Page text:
1. avatar Johannes Paulsen says:

      That’s why my wife and I GTFO of Pittsburgh when the G-20 summit came to town a few years back, spending a few days in New River Gorge, WV. It was a lot more fun than dodging checkpoints and keeping clear of protesters smashing the windows of local businesses.

  11. avatar Owen says:

    They banned “structures” in a city?!

  12. avatar Bill says:

    I don’t see how this is acceptable. The Constitution as I understand it is there to restrict government from encroaching on state rights and empower collective lawmaking that supported the states, not infringed upon them. While there may be precedent and it may be written that this is OK, under Constitutional scrutiny, I do not see how it is legal. I also don’t understand the difference. The president has stayed in my town recently, and I know more than one carry advocate that walked freely throughout the area marked as a security corridor during his visit. Why does the Pope get different treatment?

    1. avatar Johannes Paulsen says:

      Those who have political power or wealth often avail themselves the tools of government to ensure their own safety and protect their own interests, rhetoric about freedom notwithstanding.

      Or, as Thucydides put it: “Right, as the world goes, is only in question between equals in power, while the strong do what they can and the weak suffer what they must.”

  13. avatar Former Water Walker says:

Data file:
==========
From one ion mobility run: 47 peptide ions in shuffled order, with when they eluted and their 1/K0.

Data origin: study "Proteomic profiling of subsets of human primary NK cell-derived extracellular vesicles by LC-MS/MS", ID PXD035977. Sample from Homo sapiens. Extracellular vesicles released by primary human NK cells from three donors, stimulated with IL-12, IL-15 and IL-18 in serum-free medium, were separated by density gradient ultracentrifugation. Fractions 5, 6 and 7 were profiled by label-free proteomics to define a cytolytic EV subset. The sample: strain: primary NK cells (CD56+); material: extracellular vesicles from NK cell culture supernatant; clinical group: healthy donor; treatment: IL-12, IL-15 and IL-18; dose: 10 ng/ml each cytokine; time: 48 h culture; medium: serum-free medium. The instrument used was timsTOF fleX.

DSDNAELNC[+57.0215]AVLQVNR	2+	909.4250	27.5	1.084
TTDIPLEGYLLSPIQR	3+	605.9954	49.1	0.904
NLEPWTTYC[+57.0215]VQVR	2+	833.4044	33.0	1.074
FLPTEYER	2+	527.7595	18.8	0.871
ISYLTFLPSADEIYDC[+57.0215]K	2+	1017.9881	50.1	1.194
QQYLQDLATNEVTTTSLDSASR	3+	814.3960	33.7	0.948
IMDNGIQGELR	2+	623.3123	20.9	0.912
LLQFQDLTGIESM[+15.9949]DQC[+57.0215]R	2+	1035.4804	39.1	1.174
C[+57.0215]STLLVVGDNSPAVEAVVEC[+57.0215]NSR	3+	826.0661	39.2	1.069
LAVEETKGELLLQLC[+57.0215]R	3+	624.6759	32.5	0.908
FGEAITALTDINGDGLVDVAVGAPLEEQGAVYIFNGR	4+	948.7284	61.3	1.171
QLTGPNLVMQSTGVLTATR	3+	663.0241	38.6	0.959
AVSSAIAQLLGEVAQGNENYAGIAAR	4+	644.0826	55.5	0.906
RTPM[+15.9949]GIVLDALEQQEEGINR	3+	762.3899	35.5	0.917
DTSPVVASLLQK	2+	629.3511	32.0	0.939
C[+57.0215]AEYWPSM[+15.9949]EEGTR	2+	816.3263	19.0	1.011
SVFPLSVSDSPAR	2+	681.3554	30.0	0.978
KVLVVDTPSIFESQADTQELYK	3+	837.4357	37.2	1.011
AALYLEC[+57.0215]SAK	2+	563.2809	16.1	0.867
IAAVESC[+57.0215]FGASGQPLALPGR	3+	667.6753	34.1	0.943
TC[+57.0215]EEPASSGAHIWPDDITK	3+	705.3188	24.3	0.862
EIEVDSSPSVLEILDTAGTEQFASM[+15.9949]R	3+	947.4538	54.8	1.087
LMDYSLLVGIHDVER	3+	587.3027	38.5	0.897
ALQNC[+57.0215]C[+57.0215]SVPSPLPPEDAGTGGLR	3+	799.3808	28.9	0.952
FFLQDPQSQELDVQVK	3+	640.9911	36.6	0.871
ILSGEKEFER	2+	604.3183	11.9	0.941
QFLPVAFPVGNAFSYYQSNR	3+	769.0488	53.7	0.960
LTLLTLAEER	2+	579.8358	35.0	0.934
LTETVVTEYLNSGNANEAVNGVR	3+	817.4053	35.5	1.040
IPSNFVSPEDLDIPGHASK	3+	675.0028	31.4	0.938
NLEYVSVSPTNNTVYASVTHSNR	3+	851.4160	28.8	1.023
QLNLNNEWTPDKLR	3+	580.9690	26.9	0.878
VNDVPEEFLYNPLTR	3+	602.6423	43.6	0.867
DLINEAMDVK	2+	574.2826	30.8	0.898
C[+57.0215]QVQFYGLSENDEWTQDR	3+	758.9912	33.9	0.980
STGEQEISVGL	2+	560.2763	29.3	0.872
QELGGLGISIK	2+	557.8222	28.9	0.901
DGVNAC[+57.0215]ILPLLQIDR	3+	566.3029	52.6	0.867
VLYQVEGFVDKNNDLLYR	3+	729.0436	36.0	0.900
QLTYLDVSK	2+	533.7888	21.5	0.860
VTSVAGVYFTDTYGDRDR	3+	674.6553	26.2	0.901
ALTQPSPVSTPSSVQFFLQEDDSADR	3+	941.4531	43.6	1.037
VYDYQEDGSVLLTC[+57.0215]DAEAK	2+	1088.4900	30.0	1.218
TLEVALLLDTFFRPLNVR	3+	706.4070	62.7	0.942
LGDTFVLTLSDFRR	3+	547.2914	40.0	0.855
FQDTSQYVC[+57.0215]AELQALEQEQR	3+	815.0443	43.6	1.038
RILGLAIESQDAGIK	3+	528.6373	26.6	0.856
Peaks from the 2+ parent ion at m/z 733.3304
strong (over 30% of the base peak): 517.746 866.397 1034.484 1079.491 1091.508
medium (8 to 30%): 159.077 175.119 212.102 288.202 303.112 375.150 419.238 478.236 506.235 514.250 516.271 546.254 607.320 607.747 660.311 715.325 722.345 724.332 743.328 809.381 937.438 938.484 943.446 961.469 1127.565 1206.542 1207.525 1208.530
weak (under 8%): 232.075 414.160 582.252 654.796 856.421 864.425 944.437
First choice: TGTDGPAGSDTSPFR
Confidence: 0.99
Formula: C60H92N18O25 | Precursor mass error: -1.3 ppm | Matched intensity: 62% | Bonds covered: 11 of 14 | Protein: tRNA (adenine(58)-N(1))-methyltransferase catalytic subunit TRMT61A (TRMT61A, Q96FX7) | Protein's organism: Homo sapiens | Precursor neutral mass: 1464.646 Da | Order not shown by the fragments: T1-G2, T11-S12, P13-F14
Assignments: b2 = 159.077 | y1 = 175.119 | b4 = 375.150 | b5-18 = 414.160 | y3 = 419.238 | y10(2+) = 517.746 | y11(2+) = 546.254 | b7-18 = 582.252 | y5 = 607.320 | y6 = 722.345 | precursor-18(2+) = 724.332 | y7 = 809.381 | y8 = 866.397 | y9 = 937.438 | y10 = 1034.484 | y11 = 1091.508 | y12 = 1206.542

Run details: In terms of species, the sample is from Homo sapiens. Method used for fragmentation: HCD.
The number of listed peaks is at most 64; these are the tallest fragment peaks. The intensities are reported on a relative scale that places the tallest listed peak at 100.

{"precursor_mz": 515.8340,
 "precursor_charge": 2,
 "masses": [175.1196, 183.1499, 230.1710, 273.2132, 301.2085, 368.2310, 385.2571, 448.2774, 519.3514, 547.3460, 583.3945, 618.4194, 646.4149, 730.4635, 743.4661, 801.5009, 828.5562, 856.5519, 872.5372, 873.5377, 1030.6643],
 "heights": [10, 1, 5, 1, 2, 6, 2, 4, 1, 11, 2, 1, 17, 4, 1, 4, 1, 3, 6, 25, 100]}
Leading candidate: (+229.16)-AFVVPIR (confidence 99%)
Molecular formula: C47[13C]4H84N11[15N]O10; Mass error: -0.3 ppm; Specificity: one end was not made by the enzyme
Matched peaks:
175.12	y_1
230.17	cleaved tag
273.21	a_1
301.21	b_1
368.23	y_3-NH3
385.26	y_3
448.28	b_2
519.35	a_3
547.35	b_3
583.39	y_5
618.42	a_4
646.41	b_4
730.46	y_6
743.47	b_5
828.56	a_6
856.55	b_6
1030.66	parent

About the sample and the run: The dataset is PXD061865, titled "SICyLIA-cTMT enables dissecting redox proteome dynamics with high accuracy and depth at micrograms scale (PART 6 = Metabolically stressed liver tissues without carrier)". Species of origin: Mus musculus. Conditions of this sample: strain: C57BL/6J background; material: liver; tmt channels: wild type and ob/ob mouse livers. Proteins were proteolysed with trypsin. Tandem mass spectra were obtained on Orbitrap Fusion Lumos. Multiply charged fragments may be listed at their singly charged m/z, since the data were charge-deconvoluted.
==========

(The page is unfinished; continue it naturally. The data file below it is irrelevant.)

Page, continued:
Yeah this IS close to martial law-oddly similar to the 2 moose-lim marathon bomber boys with ONE freakin’ handgun shutting down Boston. I get this is a junta supporter for Argentina being a head of state. I was afraid if he got shot in the head he would be miraculously healed of a deadly head wound(just in time for the Blood Moon)…

  14. avatar JasonM says:

    And here on the opposite side of the country, they blocked off entire freeways for hours, so the dictator of China could drive around without the risk off encountering peasants.

    Aren’t you glad we live in a country that prohibits titles of nobility, so no one person’s life is valued above another?

  15. avatar Don in PA says:

    They ran background checks on the tenants and searched their apartments in instances where they had windows overlooking the Pope-Zone. I don’t think they gave a puff of white smoke about violating any rights…

  16. What is so difficult to understand about “shall not infringe”.
    The 2nd Amendment was put into the Constitution so the people could protect themselves from a corrupt government. That is why it says “shall not infringe” so we can have what the government has to prevent a Holocaust. I believe the people should have what the government has including machine guns. The only gun control law there should be is that criminals can’t have any firearms. Thanks for your vote, pass the word. mrpresident2016.com

  17. avatar uncommon_sense says:

    Everybody calm down. This was a perfectly okay exercise of federal government power because the Pope’s visit drew in visitors from all over the country — which affected “Interstate Commerce” — which the Federal Government has unlimited power to regulate in any way, shape, or form as it sees fit.

    /end_sarcasm